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PAUL V. UNITED STATES, 371 U. S. 245 (1963)
U.S. Supreme Court
Paul v. United States, 371 U.S. 245 (1963)
Paul v. United States
Argued October 17-18, 1962
Decided January 14, 1963
371 U.S. 245
California attempted to enforce her minimum wholesale price regulations with respect to milk sold to the United States at three military installations in the State. Such milk was purchased for strictly military consumption, for resale at federal commissaries, for use at various military clubs, or for resale in various post exchanges. The United States sued in a Federal District Court to enjoin enforcement of the regulations on the grounds that (a) the military installations were subject to the exclusive jurisdiction of the United States, and (b) such regulations unconstitutionally burdened the United States in the exercise of its constitutional power to establish and maintain the Armed Forces and to acquire and manage federal enclaves. A three-judge Court was convened, and it enjoined California officials from enforcing the regulations as to such milk. An appeal was taken directly to this Court.
1. The issue as to whether or not the state regulatory scheme burdened the exercise by the United States of its constitutional powers to maintain the Armed Services and to regulate federal territory was a substantial federal question; the suit was one "required" to be heard by a three-judge court; and the case was properly brought to this Court by direct appeal under 28 U.S.C. § 1253. Pp. 371 U. S. 249-250.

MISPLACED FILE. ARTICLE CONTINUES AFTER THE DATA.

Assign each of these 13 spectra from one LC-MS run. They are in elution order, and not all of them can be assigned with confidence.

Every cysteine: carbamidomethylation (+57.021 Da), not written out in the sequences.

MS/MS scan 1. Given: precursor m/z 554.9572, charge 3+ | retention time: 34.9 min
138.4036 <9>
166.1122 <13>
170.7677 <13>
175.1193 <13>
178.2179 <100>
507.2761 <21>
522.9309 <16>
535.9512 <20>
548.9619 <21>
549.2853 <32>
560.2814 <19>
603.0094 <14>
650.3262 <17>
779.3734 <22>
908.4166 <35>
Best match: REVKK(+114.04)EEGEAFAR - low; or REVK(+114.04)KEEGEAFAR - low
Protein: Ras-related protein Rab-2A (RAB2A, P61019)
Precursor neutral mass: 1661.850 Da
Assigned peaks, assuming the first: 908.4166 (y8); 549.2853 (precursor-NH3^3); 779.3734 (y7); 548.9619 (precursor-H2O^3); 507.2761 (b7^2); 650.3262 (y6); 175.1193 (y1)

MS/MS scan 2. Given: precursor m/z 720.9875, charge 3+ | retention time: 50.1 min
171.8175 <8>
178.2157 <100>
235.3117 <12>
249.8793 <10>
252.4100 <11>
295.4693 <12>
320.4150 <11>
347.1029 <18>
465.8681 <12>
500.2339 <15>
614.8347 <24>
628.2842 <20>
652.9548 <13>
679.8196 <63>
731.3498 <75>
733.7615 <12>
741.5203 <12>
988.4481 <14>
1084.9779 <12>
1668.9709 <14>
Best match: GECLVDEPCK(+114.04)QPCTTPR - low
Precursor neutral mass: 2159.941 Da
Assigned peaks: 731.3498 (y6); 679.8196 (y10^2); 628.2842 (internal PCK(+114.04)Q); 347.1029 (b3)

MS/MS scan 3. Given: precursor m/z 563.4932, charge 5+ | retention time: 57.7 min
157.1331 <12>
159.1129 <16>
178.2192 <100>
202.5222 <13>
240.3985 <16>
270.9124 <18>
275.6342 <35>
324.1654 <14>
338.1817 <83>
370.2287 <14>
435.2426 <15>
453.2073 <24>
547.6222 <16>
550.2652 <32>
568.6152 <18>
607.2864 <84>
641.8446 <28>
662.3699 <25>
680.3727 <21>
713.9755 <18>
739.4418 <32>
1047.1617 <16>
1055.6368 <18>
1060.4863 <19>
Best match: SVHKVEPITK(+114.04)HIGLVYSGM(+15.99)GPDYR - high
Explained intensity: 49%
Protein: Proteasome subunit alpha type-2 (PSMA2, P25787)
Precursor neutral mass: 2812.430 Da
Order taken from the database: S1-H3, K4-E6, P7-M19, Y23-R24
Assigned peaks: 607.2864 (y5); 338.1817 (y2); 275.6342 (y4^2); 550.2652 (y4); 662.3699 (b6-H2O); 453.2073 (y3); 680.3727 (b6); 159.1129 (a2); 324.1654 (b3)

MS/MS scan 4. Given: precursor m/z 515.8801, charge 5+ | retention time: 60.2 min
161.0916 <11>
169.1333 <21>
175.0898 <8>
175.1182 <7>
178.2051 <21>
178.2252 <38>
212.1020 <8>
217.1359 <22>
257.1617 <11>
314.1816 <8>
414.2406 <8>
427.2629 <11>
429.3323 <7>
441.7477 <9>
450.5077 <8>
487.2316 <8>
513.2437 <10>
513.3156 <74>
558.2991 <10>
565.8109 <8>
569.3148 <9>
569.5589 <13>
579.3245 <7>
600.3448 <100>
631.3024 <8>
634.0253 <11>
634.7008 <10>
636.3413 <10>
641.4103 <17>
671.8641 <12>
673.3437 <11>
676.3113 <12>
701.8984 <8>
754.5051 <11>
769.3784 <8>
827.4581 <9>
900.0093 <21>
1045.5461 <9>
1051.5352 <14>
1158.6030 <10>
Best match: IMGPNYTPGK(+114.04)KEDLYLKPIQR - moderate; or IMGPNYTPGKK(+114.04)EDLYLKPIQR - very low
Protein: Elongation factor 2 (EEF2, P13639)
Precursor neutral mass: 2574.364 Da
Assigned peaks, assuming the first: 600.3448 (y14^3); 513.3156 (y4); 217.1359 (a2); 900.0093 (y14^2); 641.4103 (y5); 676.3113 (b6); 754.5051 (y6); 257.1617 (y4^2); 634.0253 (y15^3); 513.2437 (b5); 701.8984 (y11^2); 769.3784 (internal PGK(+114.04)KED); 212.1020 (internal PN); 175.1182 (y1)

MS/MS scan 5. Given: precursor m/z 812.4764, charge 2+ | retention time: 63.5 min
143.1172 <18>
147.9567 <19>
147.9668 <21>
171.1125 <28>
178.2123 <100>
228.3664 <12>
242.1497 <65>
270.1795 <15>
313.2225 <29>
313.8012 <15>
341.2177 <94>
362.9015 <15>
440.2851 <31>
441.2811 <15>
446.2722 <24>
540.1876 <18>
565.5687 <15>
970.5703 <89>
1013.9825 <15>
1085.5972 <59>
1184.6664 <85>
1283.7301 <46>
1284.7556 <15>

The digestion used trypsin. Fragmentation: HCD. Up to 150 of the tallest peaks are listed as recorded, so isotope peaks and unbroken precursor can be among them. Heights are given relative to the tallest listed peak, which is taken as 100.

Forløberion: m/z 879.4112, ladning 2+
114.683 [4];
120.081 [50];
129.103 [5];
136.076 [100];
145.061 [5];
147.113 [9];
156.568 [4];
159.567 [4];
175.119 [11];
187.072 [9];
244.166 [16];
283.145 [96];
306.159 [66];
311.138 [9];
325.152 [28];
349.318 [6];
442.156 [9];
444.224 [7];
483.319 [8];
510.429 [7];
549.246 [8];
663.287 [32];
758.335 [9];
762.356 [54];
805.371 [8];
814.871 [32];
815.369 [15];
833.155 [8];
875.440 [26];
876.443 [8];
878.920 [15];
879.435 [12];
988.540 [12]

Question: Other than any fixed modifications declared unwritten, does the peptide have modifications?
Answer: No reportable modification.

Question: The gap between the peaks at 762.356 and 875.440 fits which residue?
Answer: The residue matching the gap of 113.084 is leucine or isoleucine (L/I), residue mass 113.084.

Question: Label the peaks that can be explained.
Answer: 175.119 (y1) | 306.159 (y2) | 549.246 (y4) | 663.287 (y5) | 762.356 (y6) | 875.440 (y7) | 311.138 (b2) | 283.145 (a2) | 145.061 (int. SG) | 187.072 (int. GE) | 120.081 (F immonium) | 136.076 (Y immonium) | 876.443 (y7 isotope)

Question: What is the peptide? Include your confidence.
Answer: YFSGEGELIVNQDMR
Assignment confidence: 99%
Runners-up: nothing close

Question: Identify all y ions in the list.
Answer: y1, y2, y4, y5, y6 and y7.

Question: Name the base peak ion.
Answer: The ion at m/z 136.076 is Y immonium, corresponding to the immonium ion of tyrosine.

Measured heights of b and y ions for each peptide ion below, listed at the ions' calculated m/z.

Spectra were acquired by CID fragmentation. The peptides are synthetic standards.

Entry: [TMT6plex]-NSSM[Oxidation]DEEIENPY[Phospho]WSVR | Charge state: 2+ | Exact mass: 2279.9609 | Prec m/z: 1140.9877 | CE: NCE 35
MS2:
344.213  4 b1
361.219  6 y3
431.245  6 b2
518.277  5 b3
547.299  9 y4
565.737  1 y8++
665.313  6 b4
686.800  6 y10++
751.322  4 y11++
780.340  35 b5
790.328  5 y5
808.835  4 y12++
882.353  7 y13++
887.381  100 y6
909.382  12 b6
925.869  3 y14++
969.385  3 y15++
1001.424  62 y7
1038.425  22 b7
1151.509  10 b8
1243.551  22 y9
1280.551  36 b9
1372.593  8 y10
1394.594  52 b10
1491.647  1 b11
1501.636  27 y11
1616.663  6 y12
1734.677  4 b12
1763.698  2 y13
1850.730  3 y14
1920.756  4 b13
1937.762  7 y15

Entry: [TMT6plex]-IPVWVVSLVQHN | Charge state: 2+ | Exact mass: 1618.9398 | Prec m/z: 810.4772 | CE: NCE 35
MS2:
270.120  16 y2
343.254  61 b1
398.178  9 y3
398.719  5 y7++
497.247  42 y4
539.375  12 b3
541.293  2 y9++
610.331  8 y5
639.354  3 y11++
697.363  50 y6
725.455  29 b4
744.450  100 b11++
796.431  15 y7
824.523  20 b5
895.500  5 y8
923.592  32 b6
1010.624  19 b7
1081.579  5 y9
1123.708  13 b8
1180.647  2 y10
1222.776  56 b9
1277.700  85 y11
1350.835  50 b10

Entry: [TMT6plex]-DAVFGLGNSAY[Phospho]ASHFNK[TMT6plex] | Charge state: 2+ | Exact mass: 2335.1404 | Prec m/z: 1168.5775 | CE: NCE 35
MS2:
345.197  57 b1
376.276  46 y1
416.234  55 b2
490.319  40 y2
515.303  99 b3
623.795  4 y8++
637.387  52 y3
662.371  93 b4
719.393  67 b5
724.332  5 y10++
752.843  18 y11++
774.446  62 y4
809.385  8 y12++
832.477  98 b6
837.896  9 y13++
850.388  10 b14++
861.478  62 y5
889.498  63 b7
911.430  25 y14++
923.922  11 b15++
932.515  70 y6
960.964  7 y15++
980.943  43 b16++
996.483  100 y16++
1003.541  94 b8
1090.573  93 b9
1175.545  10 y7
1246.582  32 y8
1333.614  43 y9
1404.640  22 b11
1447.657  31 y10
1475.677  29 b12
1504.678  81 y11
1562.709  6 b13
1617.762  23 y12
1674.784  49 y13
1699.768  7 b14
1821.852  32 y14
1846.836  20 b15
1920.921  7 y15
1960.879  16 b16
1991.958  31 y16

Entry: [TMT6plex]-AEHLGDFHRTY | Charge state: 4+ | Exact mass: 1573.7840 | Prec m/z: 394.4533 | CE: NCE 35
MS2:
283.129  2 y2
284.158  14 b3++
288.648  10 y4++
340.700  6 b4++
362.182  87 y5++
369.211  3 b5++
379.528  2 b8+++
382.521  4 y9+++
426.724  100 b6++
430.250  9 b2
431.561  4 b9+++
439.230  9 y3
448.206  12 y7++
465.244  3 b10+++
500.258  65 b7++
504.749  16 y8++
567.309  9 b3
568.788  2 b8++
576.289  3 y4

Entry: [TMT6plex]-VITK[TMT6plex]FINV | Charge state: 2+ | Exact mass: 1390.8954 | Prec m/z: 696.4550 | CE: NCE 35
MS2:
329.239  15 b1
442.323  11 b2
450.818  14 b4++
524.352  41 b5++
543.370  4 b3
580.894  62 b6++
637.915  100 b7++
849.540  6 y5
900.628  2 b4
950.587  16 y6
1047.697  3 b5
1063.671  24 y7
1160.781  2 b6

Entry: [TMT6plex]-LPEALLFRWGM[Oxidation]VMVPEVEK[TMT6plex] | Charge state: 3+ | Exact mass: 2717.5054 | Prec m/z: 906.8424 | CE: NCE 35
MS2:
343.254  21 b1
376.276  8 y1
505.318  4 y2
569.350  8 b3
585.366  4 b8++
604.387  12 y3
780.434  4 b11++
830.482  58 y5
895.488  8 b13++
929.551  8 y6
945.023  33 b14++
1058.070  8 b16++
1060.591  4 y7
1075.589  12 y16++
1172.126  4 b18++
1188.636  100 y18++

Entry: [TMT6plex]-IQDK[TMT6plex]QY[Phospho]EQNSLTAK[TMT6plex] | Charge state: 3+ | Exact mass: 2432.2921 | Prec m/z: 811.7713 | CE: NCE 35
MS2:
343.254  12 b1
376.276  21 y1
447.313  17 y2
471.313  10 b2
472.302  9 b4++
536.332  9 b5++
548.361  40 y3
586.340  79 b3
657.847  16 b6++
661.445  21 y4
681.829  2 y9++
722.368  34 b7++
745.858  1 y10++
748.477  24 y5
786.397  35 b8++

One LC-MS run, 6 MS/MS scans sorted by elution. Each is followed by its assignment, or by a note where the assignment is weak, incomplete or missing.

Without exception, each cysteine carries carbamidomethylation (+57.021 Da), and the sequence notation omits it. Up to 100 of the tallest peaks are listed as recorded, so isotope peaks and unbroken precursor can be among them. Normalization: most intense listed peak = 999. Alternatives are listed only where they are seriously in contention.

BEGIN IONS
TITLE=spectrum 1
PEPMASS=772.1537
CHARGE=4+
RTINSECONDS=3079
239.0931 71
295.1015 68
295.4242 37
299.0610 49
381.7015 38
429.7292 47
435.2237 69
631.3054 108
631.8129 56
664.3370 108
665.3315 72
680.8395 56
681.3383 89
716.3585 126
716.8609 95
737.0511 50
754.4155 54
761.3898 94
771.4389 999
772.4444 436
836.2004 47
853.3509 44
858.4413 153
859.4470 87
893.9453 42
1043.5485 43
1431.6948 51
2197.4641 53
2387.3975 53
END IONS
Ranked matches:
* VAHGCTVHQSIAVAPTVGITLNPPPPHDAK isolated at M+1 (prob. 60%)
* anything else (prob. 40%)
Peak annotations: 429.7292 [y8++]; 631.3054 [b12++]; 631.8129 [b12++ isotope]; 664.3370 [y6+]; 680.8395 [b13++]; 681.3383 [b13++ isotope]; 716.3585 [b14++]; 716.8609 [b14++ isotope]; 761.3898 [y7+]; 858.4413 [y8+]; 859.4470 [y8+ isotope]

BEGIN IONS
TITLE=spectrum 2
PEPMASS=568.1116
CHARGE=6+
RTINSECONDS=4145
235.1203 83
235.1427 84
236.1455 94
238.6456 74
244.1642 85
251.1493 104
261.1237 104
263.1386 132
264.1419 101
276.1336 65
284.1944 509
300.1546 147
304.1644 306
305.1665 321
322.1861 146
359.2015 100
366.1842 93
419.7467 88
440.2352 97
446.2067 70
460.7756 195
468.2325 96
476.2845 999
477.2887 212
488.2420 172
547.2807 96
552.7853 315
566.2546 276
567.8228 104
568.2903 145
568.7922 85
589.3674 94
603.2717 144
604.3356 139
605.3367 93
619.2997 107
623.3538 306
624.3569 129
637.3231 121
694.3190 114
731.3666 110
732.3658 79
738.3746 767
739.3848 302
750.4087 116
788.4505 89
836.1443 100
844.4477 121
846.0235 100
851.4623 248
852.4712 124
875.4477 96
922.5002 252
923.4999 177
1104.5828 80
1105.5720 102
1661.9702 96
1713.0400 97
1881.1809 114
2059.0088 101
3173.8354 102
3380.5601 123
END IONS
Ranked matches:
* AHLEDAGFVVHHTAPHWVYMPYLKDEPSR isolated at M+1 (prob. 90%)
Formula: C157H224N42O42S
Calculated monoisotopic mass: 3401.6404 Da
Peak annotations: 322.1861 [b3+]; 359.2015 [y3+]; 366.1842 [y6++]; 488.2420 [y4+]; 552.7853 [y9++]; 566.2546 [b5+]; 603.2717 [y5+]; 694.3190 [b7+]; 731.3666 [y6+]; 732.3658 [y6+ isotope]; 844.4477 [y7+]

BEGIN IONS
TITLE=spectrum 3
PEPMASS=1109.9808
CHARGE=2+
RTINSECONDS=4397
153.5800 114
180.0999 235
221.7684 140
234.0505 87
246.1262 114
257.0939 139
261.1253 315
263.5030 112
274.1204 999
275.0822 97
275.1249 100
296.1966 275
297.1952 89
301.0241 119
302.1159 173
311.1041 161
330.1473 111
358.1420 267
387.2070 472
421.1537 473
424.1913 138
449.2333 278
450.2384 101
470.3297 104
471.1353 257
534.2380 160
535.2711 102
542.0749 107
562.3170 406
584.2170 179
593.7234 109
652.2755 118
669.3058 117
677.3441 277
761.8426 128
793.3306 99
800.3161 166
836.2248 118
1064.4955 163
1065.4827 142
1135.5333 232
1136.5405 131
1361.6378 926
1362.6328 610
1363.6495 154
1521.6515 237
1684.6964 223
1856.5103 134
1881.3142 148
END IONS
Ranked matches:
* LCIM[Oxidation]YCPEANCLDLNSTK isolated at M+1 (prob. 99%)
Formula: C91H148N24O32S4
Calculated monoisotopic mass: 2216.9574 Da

2. The California price-fixing regulations cannot constitutionally be applied to purchases of milk for strictly military consumption or for resale at federal commissaries, since the state regulations are in conflict with federal statutes and regulations governing the procurement with appropriated funds of goods for the Armed Services. Pp. 371 U. S. 250-263.
(a) The federal statutes and regulations require competitive bidding or negotiations that reflect active competition; whereas the state milk regulations would defeat this purpose by having a state officer fix the price on the basis of factors not specified in the federal law. Pp. 371 U. S. 250-255.
(b) A different conclusion is not required by 10 U.S.C. § 2306(f), as amended Sept. 10, 1962, which requires contractors
to submit cost or pricing data for any negotiated contract, but makes that requirement inapplicable where "prices are set by law or regulation." P. 371 U. S. 256.
(c) Nor is a different conclusion required by § 2304(g), also added in 1962, which refers to negotiated procurements in excess of $2,500 "in which rates or prices are not fixed by law or regulation." Pp. 371 U. S. 256-261.
(d) The statutes and regulations governing procurements for the Armed Services apply to purchases of milk for resale at federal commissaries, as well as to purchases of milk for mess hall use. Pp. 371 U. S. 261-263.
3. Insofar as the judgment below pertains to purchases of milk with nonappropriated funds for use at various military clubs or for resale at post exchanges, it is vacated, and the case is remanded to the District Court for further proceedings. Pp. 371 U. S. 263-270.
(a) If the District Court finds that California's basic milk price control law was in effect when the various tracts of land in question were acquired, judgment as to this class of purchases and sales should be for appellants. Pp. 371 U. S. 264-269.
(b) If the District Court finds that California's basic milk price control law was not in effect when such tracts were acquired, then it must make particularized findings as to where the purchases and sale of milk with nonappropriated funds are made, and whether or not such tracts are areas over which the United States has "exclusive" jurisdiction, within the meaning of Art. I, § 8, cl. 17, of the Constitution. Pp. 371 U. S. 269-270.
190 F.Supp. 645 affirmed in part and vacated and remanded in part.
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